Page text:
Telomeres, you’ve probably heard of them. They are the fascinating little bundles of chemicals on the ends of each and every strand of DNA. They sort of act like zippers, and every time a cell duplicates itself in order to heal or grow some new tissue, the telomere unlocks the DNA so that it can be copied over to the new cell.
The telomere is the code that determines how long we might potentially live. That’s because when it runs out, cells can no longer replicate. That means no more growth, no more healing, and your days are numbered, bucko.
It’s also interesting to note that cancer cells basically have unlimited reserves of telomeres. Pretty scary, right?
The good news is that if you want to make those telomeres last longer, there are actually things you can do. You’re probably aware that epigenetics means you can activate “healthy” genes by living healthily. Well, you can also lengthen your prescribed longevity.
Since these little bundles of life promoting molecules were first discovered in the 1980s, science has identified a number of ways in which a person might prologue the life and effectiveness of their telomeres. Until now, there have been a lot of ideas about how to improve telomere longevity.
In general, eating healthy food and being active are the recipe for more telomere goodness. But the exact foods and the exact activities have been elusive, to say the least. That is until researchers discovered a substance that appears to be directly responsible for supporting telomere health and telomere replenishment. It’s called, telomerase, unsurprisingly.
Telomerase is an enzyme that is produced by the body. It appears to respond to healthy living- and promotes longevity in an apparent vindication of the common phrase- “use it or lose it.”
Researchers from the Leipzig University in Germany wanted to study the effects of different types of physical exercise. They collaborated with researchers from a handful of institutions to study the comparative effects of endurance exercise, strength training, and high-intensity interval training on the production of telomerase.
Endurance exercise includes activities such as running and swimming and is intended to improve cardiovascular endurance. High-intensity interval training is similar to endurance training, but consists of short bursts of intense activity and short periods of recovery. Finally, strength training is the practice of using weight or resistance to develop muscle strength.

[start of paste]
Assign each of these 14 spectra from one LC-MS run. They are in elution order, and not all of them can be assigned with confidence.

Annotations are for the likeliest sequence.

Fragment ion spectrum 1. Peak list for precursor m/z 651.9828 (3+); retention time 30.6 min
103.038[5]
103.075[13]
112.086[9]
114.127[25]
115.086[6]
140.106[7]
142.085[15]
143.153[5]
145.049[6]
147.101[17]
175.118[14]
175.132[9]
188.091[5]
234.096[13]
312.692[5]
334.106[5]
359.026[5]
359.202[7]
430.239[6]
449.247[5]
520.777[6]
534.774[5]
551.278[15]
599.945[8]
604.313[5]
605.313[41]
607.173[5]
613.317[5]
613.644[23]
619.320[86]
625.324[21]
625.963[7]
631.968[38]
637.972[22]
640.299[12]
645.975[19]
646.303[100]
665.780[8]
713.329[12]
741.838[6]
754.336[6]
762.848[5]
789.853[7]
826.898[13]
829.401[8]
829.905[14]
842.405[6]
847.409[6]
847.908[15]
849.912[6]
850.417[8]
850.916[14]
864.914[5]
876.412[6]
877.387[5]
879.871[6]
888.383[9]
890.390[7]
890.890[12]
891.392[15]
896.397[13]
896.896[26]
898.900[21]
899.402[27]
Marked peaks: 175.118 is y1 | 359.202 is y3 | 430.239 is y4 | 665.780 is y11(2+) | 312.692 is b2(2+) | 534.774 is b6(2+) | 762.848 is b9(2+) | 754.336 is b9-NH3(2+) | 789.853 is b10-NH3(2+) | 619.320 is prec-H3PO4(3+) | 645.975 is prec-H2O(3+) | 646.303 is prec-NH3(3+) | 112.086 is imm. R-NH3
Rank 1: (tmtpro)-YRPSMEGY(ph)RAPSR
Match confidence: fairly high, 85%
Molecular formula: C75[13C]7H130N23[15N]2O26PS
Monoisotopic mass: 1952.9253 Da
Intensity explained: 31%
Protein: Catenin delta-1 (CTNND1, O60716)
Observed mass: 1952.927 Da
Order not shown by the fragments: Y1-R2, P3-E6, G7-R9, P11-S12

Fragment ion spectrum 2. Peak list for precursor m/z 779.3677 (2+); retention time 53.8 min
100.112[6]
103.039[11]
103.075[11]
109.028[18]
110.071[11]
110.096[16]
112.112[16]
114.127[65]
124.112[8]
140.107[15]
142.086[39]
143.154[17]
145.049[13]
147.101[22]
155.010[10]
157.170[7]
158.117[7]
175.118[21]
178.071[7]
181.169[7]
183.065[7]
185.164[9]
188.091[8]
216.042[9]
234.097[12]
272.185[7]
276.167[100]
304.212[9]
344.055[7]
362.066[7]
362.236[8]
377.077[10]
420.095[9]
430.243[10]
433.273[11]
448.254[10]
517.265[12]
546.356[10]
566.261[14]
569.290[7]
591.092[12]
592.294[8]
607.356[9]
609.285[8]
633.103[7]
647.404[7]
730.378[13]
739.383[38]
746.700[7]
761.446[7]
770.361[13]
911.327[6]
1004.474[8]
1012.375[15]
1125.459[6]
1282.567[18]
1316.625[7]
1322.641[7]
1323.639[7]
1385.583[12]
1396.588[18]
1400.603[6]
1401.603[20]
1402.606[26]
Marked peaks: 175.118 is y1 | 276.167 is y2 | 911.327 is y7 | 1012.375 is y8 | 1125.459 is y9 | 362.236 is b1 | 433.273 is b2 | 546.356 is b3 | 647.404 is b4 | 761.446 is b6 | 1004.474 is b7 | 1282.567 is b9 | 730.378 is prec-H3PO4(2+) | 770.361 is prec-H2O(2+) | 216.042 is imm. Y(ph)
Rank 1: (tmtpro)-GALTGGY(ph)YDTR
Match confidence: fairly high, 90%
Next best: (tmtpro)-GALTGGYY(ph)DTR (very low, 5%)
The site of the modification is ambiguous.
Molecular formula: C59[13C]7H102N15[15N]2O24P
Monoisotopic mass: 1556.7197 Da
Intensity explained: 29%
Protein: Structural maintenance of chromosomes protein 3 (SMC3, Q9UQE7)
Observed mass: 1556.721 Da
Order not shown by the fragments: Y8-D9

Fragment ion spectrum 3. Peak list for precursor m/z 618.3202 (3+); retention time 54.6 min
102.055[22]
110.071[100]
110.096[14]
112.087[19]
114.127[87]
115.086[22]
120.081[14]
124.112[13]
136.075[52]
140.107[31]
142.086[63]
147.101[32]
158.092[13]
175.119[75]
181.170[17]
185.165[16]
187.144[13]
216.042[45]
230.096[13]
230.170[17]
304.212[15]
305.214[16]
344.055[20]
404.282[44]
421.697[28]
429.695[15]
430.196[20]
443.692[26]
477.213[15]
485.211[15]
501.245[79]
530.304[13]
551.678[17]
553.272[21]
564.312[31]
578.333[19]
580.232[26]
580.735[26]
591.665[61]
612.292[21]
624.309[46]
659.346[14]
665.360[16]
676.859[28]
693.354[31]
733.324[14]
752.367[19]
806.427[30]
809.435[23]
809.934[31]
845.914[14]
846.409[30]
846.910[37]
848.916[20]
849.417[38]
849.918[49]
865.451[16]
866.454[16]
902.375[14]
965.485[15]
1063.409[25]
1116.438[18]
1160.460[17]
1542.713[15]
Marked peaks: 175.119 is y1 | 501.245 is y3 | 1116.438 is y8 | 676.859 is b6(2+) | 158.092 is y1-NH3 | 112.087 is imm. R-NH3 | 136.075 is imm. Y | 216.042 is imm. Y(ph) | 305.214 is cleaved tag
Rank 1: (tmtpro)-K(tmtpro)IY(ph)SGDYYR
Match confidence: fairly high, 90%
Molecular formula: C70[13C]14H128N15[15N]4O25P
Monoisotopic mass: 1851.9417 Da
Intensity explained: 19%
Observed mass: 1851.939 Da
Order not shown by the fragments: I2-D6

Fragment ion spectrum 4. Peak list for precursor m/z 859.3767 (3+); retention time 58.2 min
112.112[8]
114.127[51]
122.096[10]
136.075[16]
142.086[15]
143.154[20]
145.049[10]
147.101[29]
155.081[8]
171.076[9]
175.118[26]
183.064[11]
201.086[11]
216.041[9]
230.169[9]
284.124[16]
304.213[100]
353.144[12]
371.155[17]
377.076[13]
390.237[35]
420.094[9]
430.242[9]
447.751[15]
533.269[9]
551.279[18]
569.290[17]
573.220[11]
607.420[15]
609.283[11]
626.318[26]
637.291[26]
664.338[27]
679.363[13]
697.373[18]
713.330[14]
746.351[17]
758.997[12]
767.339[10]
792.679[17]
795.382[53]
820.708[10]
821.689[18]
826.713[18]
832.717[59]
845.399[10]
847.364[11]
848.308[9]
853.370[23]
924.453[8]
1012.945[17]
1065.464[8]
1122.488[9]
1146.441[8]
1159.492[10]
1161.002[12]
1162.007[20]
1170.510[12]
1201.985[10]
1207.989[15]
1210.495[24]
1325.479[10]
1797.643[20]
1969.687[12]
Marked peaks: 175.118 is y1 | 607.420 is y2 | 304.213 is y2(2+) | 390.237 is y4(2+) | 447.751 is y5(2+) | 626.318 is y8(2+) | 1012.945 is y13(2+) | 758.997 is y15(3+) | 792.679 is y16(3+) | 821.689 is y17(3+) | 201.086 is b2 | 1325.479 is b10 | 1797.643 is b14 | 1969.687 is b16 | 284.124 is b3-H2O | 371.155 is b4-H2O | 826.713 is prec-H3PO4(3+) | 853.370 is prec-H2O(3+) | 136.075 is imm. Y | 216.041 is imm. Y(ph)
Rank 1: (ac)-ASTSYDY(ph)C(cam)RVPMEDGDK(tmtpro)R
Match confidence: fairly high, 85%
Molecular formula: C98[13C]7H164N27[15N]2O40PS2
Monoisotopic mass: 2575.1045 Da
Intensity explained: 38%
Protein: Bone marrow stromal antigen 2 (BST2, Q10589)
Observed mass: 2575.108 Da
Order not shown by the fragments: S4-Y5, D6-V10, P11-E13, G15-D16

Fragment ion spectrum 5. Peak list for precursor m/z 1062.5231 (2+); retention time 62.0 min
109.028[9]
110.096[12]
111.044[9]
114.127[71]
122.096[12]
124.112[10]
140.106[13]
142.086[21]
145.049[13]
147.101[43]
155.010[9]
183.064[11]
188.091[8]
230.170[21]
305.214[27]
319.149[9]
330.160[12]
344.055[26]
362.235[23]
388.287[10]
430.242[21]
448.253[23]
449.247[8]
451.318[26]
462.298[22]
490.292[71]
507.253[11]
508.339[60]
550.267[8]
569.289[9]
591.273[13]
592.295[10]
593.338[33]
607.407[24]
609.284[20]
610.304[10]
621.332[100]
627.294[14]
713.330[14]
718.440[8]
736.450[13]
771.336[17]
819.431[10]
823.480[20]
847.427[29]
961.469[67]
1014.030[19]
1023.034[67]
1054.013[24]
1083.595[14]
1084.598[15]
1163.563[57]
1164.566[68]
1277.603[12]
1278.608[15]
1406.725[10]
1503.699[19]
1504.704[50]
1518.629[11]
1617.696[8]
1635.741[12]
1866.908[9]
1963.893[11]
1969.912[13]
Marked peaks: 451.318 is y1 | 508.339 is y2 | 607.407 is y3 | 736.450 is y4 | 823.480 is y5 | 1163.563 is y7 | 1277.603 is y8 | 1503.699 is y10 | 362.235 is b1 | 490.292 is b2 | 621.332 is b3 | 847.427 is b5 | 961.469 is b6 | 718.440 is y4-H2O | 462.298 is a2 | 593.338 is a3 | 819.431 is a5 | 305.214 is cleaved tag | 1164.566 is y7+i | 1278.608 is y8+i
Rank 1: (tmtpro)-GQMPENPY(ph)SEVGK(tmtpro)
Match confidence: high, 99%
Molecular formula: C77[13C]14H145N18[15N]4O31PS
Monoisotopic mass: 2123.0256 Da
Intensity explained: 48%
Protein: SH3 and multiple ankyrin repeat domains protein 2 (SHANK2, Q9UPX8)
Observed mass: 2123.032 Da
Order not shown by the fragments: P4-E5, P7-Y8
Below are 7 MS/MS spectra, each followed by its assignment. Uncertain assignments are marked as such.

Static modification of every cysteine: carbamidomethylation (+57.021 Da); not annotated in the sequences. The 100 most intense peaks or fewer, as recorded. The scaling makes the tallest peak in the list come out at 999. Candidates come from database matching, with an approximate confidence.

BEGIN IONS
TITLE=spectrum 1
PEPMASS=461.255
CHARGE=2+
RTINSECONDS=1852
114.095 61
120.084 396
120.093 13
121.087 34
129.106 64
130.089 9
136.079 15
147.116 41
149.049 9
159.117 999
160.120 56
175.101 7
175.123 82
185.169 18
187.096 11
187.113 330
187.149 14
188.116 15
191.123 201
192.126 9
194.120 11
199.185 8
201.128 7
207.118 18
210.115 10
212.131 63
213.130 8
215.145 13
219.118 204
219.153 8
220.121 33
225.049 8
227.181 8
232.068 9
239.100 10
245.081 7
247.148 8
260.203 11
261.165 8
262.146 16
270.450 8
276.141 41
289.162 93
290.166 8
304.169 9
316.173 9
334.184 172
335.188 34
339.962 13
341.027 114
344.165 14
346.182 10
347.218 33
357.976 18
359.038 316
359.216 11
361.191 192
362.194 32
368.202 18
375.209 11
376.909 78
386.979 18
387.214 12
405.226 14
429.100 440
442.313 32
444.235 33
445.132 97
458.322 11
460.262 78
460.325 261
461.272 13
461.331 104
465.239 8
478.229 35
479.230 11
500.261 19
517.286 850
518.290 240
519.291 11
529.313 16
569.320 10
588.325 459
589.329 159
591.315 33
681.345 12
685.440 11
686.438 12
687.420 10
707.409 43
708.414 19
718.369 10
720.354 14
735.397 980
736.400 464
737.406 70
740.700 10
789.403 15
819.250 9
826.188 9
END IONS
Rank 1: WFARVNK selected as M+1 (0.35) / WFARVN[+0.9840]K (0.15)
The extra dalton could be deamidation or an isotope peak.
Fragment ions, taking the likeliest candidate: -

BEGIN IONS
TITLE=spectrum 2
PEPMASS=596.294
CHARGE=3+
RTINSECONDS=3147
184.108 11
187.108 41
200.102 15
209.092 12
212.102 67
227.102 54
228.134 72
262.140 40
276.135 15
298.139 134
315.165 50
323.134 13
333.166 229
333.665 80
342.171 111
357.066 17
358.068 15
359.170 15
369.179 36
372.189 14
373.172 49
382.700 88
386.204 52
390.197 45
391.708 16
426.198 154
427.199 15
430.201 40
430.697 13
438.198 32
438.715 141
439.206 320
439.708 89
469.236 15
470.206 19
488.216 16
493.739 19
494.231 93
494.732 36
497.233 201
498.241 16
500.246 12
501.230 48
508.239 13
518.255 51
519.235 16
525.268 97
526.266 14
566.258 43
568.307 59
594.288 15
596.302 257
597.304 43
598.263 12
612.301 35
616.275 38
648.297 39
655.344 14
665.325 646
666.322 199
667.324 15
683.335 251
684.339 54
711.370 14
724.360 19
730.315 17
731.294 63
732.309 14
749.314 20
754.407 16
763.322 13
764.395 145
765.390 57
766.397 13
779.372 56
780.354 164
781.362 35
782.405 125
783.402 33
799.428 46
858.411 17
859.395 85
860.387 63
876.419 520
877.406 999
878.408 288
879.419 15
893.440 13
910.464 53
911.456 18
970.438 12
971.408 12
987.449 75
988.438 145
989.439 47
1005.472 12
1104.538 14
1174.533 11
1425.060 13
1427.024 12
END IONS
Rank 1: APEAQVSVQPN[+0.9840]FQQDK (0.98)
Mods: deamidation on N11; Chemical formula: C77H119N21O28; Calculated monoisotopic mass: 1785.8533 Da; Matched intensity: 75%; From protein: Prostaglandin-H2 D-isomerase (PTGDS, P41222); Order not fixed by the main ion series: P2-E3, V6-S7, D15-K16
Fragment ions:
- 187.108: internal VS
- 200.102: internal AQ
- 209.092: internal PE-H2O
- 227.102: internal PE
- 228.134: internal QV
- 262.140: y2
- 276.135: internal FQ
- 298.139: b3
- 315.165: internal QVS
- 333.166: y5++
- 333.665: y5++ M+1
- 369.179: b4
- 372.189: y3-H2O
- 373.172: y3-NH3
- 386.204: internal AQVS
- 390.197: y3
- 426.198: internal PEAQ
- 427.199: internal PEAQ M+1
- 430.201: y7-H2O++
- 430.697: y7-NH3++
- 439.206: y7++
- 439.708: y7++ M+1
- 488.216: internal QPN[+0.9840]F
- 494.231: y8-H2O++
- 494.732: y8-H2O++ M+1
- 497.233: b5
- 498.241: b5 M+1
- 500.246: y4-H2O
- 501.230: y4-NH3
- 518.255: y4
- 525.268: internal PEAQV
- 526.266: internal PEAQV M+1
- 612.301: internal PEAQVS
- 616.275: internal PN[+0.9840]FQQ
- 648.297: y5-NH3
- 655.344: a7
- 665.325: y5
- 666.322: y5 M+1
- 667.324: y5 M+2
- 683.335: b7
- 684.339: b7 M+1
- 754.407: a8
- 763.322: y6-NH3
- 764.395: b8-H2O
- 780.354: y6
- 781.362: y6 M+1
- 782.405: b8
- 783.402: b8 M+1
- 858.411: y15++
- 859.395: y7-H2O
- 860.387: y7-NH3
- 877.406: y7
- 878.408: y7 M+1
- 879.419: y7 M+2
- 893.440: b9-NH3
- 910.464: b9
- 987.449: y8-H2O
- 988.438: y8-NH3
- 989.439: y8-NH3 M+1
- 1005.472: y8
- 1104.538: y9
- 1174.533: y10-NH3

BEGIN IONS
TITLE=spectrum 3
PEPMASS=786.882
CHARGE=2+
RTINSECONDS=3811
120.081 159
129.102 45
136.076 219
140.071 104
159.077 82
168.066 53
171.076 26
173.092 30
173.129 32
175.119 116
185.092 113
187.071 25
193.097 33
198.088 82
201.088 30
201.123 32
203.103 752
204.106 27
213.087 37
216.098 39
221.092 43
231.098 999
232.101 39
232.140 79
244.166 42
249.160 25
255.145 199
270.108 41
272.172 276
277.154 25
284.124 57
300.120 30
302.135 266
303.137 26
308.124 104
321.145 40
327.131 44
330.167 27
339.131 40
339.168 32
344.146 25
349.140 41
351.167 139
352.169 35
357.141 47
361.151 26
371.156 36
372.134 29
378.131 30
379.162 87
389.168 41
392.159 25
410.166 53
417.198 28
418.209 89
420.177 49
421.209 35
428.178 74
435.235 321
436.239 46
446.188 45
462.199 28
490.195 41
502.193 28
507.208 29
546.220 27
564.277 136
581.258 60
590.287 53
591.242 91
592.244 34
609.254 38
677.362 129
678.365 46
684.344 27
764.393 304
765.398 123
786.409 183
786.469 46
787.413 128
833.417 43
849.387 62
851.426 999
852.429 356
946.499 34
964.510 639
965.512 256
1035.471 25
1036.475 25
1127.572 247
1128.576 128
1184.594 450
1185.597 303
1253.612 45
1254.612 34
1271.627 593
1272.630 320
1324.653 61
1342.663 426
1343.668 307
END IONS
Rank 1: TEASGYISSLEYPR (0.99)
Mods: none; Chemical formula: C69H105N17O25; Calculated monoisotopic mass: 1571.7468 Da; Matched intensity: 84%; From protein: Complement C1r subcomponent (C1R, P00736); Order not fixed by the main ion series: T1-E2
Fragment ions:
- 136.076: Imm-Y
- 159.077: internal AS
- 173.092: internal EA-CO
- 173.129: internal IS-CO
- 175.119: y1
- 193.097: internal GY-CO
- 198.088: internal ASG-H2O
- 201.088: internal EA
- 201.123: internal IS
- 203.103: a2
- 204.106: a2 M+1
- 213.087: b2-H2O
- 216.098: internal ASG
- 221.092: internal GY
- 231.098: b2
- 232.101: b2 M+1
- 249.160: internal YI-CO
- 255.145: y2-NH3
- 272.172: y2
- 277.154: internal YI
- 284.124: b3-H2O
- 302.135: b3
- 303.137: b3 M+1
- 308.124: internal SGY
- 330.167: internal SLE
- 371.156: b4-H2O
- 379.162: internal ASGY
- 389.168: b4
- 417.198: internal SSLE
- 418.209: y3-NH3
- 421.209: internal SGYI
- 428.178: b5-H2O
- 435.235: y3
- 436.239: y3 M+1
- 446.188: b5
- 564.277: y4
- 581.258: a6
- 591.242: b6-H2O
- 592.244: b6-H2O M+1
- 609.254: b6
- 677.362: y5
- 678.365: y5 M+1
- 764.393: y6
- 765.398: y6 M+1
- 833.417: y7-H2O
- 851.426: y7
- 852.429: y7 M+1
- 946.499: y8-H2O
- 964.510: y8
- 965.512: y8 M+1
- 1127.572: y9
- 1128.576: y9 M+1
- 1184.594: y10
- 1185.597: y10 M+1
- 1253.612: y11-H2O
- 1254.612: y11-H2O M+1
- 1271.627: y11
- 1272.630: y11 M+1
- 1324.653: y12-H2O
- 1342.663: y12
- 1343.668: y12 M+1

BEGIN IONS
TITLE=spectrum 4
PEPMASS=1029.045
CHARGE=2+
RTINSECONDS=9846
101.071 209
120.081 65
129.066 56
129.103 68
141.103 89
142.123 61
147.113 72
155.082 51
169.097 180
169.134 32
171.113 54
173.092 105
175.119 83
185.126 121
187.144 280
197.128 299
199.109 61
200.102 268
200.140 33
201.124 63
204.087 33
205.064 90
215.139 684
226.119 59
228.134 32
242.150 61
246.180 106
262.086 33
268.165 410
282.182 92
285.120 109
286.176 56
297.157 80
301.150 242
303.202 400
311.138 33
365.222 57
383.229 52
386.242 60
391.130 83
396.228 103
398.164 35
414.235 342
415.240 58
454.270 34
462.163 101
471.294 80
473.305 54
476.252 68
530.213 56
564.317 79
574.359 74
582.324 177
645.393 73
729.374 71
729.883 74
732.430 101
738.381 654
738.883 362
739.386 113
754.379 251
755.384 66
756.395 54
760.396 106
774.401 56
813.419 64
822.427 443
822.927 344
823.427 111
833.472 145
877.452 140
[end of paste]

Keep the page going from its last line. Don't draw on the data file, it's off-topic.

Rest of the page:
The researchers studied groups of subjects, each of which would commit to one of the above types of exercise for a period of several months. As a control group, individuals maintaining a sedentary lifestyle were also studied.
The scientists measured telomere length before and after the study and tested white blood cells for telomerase activity. They found that compared to the sedentary control group, those who did a combination of endurance and high-intensity training enjoyed the most telomerase activity.
After that, those who did only high-intensity interval training enjoyed the second best results, and those who did only strength training experienced the smallest increase in telomerase activity. The improvement in the telomerase activity of those who performed only strength training was so low that researchers suspected that it was only a consequence of the overlap effect of high-intensity interval training, which often happens naturally during intense weight lifting sessions.
Professor Laufs, a leading author of the study said, “Our main finding is that, compared to the start of the study and the control group, in volunteers who did endurance and high-intensity training, telomerase activity and telomere length increased, which are both important for cellular aging, regenerative capacity and thus, healthy aging. Interestingly, resistance training did not exert these effects. The study identifies a mechanism by which endurance training — but not resistance training — improves healthy aging. It may help to design future studies on this important topic by using telomere length as an indicator of ‘biological age’ in future intervention studies.”
The difference in the results shown in the weightlifting groups was so dramatic, it appears that strength training alone is almost like not doing exercise at all when it comes to cellular health.
Based on this, health professionals are looking at adjusting their approach to fitness entirely. With the exception of those who strength train for the purpose of competition- this could lead to a change of attitude about weightlifting where it becomes little more than a supplement for other types of fitness activities. Runners may do strength training to stabilize their ankles, for example.
These findings also support studies that seem to indicate that interval training is optimal for those looking to improve cardiovascular health.